California's booming population during the 1930s strained the existing infrastructure. These images depict the government-funded bridges, dams, and power plants that were built to support the state's growth.
The large development projects of the 1930s, designed to serve a growing population, helped shape California in many ways. Most are still integral today. Photographs show the progress of two massive Northern California projects: the Golden Gate Bridge, which links San Francisco and Marin County, and the Bay Bridge, which connects San Francisco with Oakland and the East Bay.
The Golden Gate Bridge is one of the most recognized bridges in the world. It is unique not only because of its vermilion orange color: this steel suspension bridge, with a 4,200-foot-long central span and two towers that are 746 feet tall, is the largest ever built. The photographs in this group, taken between 1933 and 1934, show the various phases of construction from different perspectives, looking down, up, and across the span as it was being built. Some photos also show the workers who helped build this famous structure.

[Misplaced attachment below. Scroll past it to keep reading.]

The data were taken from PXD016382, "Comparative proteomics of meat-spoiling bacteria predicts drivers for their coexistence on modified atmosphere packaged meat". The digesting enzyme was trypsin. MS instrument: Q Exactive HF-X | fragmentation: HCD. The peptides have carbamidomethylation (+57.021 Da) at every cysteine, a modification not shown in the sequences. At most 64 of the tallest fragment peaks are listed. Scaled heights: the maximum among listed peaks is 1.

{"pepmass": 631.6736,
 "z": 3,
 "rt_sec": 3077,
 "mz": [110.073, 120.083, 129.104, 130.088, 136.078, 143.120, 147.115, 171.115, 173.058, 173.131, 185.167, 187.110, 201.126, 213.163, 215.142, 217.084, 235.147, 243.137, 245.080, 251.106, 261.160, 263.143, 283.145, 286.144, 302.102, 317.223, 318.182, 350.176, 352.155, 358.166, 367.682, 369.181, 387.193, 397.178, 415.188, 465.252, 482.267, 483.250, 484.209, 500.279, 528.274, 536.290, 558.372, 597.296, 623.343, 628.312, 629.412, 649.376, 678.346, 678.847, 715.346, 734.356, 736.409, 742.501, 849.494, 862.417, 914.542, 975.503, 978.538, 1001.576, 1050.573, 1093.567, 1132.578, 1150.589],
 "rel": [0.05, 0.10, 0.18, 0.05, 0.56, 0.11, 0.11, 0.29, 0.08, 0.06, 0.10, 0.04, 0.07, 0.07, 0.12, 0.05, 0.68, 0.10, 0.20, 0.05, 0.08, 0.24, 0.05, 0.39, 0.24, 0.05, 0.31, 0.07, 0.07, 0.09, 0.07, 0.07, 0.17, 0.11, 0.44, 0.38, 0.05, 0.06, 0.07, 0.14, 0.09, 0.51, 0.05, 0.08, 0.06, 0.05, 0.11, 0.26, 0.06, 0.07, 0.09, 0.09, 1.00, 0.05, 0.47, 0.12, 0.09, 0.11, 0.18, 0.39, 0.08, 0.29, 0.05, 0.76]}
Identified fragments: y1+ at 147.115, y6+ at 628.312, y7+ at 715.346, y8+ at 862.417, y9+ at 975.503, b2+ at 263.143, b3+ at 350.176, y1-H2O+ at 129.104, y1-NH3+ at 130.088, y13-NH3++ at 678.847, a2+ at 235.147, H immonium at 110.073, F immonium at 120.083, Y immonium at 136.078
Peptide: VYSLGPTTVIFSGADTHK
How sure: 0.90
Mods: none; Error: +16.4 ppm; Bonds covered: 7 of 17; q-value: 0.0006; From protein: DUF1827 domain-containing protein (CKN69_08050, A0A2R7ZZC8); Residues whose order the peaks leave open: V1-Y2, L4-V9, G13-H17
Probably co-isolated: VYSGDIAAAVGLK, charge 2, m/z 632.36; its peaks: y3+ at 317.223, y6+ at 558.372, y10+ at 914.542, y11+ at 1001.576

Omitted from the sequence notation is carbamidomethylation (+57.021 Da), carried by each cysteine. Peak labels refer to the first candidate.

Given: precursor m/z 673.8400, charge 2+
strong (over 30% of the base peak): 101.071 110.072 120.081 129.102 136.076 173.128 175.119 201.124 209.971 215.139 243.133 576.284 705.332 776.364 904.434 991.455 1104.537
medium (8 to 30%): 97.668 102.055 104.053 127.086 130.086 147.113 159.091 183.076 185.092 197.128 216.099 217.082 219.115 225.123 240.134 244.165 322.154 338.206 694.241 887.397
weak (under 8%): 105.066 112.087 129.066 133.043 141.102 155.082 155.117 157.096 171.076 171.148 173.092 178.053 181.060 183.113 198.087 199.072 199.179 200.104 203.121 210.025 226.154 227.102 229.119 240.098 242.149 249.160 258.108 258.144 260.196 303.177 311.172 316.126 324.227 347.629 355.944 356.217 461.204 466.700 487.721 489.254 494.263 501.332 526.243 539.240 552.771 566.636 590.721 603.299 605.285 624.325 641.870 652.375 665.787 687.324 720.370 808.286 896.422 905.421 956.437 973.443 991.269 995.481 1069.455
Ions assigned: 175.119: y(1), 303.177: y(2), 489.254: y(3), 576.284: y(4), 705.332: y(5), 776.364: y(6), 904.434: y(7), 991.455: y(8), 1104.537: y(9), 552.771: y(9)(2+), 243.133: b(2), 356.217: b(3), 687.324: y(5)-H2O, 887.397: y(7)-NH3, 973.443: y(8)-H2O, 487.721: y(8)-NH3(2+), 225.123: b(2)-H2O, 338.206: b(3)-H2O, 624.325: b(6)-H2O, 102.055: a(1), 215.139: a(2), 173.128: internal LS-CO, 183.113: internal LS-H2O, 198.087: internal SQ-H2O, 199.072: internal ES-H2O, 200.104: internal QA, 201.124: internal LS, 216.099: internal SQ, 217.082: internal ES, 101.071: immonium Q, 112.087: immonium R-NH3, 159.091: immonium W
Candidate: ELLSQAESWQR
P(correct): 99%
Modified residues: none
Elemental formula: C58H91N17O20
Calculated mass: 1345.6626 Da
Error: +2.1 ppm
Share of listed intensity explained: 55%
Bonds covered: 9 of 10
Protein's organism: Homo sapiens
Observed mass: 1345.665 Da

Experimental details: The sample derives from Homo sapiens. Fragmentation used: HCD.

The Golden Gate Bridge was built under the direction of Joseph Baermann Strauss, an Ohio-born engineer who built more than 400 bridges. The portrait of Strauss also shows the partially built bridge in the background. The Golden Gate Bridge opened to vehicles and pedestrians in 1937.
The Bay Bridge construction began in 1933, and the span opened to vehicles in 1936. At 8.25 miles, it is the world’s longest steel bridge. The bridge consists of twin suspension bridges. Many of the photos show workers on catwalks with cables and pulleys, building the bridge.
Growing cities also created greater demands for resources, including electrical power. The building of powerhouses like the Pitt River Power House and the Las Plumas Power House near Oroville, shown here, helped to meet this need.
Southern California also saw large construction projects. One image in this group shows the San Vicente Dam under construction.
A few of these images were taken by Jervie Henry Eastman, who established Eastman's Studio in 1921. His photographs were often turned into picture postcards, such as the one of the oil rigs along Ocean Boulevard in Huntington Beach, in 1935.
The text of this exhibition is available under a Creative Commons CC-BY license. You are free to share and adapt it however you like, provided you provide attribution as follows:
Building Bridges, Dams, and Power Plants curated by University of California staff, available under a CC BY 4.0 license. © 2005, Regents of the University of California.